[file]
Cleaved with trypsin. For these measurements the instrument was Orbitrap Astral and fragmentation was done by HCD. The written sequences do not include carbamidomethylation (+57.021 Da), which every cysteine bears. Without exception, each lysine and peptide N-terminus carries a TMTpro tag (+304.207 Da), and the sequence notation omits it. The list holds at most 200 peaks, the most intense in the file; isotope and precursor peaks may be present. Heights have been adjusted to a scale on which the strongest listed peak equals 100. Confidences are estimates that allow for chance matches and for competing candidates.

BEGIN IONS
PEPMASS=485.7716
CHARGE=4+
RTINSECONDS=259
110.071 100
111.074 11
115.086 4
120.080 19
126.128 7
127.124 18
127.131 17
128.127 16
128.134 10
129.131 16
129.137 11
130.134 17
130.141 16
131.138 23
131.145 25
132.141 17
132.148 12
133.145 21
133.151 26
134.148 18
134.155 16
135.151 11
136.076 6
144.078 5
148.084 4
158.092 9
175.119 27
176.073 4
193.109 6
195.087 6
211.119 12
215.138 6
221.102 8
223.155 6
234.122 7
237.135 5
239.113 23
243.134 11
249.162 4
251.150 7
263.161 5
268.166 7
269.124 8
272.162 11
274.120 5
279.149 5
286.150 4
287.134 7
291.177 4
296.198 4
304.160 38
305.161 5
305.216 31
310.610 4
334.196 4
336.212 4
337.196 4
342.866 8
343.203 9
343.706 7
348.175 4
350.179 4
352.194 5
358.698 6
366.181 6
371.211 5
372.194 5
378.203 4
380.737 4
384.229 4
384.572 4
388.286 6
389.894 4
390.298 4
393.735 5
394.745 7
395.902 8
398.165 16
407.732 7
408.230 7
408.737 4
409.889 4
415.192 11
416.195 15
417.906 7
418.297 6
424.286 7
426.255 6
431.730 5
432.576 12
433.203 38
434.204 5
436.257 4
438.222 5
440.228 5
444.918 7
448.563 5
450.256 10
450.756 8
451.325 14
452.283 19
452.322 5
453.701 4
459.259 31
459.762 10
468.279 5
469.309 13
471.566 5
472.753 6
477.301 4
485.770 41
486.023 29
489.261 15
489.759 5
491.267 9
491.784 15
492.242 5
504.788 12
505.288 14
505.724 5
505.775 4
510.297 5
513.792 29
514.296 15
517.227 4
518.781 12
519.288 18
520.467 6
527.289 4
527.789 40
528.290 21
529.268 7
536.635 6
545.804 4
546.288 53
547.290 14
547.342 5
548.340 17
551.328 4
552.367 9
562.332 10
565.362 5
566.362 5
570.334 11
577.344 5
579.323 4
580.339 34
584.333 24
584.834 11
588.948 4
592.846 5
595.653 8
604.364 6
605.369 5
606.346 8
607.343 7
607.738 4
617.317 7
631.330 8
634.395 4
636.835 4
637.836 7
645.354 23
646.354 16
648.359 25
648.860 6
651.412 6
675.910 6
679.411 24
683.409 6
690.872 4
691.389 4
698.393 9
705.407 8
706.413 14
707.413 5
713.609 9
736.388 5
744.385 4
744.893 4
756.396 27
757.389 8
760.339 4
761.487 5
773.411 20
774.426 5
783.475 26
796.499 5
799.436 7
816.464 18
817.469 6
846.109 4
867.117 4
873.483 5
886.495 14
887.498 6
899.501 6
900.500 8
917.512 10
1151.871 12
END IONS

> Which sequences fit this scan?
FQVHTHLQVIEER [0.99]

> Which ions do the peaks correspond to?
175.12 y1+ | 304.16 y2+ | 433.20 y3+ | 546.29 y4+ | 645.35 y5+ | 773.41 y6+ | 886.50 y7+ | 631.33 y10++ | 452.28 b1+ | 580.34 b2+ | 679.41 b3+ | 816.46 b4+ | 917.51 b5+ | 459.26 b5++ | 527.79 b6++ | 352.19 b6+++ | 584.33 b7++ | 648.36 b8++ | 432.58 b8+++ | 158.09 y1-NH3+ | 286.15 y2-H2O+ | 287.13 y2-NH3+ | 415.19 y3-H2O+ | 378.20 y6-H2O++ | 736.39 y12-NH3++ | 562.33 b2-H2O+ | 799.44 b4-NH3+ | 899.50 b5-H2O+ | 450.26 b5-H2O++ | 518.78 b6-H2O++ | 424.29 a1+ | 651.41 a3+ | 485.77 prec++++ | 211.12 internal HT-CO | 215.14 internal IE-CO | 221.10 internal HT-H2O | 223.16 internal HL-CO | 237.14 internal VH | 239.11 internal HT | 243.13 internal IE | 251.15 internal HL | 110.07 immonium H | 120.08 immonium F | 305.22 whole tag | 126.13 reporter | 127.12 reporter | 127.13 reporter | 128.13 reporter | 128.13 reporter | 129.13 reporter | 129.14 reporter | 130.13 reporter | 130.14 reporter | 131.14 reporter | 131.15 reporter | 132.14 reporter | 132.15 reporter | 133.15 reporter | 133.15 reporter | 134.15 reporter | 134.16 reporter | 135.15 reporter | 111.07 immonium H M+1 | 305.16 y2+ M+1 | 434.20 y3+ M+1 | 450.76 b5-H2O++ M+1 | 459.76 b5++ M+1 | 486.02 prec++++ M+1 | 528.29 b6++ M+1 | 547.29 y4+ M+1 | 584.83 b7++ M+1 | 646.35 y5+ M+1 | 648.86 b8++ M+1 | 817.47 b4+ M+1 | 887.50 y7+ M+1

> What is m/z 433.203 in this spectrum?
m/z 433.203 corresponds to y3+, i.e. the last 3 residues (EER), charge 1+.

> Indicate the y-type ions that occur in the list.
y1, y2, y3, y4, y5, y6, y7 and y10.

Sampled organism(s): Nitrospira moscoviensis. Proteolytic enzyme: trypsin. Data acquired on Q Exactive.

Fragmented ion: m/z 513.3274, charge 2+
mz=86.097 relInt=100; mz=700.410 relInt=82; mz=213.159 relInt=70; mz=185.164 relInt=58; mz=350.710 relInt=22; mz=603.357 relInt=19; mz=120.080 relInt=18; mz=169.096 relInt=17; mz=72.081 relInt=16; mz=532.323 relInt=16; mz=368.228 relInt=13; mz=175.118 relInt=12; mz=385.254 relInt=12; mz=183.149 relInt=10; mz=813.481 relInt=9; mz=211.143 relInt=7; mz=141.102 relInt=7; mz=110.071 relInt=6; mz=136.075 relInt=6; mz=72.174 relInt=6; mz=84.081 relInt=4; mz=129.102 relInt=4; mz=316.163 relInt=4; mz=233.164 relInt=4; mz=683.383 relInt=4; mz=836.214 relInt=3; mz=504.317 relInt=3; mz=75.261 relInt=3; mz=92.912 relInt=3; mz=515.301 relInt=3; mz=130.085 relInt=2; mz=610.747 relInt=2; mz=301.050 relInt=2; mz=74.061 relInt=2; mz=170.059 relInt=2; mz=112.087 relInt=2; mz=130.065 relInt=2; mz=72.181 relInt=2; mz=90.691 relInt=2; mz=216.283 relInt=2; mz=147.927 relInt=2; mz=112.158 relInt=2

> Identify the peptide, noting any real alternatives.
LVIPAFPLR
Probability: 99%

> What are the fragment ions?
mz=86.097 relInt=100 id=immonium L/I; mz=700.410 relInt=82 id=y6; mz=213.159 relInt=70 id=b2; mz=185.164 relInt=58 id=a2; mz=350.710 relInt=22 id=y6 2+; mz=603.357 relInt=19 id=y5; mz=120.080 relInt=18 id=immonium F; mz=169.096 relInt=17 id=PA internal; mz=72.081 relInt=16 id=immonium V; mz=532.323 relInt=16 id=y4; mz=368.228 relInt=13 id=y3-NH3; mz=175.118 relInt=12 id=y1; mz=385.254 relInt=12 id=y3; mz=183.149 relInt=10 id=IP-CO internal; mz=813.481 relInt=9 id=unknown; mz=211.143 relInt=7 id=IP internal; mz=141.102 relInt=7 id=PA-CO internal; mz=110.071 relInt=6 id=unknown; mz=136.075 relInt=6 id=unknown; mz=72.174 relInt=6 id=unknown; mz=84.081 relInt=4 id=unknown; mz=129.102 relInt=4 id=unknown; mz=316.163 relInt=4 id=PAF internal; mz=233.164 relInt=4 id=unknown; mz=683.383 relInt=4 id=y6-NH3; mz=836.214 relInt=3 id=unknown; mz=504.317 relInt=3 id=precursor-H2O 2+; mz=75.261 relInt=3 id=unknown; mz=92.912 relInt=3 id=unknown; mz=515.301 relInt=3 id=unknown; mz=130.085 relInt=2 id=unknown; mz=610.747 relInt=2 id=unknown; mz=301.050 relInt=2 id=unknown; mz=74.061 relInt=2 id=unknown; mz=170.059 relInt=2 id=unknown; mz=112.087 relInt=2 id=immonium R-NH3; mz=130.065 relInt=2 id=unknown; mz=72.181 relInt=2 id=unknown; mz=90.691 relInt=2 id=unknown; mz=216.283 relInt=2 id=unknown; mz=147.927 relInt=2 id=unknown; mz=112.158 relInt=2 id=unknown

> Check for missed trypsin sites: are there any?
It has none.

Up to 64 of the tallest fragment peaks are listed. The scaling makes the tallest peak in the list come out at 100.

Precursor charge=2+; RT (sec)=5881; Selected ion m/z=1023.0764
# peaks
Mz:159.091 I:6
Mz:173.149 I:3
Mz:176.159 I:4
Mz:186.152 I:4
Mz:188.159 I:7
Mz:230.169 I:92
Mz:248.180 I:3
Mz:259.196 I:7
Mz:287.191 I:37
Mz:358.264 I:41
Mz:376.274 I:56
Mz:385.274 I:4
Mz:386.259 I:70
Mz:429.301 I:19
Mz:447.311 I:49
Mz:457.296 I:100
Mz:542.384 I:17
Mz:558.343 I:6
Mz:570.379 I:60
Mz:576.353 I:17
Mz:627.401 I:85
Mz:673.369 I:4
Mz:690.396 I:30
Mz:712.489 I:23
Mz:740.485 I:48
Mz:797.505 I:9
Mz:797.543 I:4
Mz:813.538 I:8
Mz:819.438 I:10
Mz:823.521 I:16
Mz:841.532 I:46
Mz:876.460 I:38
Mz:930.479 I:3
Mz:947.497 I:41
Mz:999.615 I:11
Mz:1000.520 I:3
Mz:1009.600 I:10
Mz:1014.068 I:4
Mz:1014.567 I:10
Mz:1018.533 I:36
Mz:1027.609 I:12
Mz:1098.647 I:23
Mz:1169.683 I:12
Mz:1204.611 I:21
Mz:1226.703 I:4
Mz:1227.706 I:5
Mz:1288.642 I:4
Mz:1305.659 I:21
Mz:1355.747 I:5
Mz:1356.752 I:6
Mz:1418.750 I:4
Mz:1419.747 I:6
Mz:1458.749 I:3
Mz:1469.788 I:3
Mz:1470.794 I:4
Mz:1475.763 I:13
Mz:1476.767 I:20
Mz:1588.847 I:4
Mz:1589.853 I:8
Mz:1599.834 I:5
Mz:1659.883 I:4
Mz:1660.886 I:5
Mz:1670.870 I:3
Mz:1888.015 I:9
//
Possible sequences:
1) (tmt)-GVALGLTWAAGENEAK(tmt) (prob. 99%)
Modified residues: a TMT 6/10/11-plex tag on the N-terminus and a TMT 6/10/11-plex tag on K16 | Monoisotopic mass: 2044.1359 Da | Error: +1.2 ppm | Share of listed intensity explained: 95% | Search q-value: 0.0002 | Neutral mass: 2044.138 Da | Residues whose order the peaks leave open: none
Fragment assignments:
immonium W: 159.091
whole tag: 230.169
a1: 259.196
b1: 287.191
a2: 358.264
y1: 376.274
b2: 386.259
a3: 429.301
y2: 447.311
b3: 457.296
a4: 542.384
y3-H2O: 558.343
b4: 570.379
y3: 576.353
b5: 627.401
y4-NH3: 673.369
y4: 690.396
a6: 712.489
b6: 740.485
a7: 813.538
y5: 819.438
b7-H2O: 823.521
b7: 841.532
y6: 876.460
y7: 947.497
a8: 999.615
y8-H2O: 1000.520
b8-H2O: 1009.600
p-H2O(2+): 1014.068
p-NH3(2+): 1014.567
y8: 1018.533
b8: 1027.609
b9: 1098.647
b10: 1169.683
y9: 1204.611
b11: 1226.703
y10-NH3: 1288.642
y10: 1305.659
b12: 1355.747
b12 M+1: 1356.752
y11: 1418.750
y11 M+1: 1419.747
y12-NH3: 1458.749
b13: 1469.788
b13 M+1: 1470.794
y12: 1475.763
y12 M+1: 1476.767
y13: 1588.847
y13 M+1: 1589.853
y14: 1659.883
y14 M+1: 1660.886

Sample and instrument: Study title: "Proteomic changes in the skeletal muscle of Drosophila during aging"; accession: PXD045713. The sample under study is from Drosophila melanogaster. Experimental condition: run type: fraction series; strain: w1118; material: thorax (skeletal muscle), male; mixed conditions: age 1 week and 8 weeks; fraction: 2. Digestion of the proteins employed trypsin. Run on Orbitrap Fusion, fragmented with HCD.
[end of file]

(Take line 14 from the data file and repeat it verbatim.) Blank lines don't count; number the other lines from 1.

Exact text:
128.134 10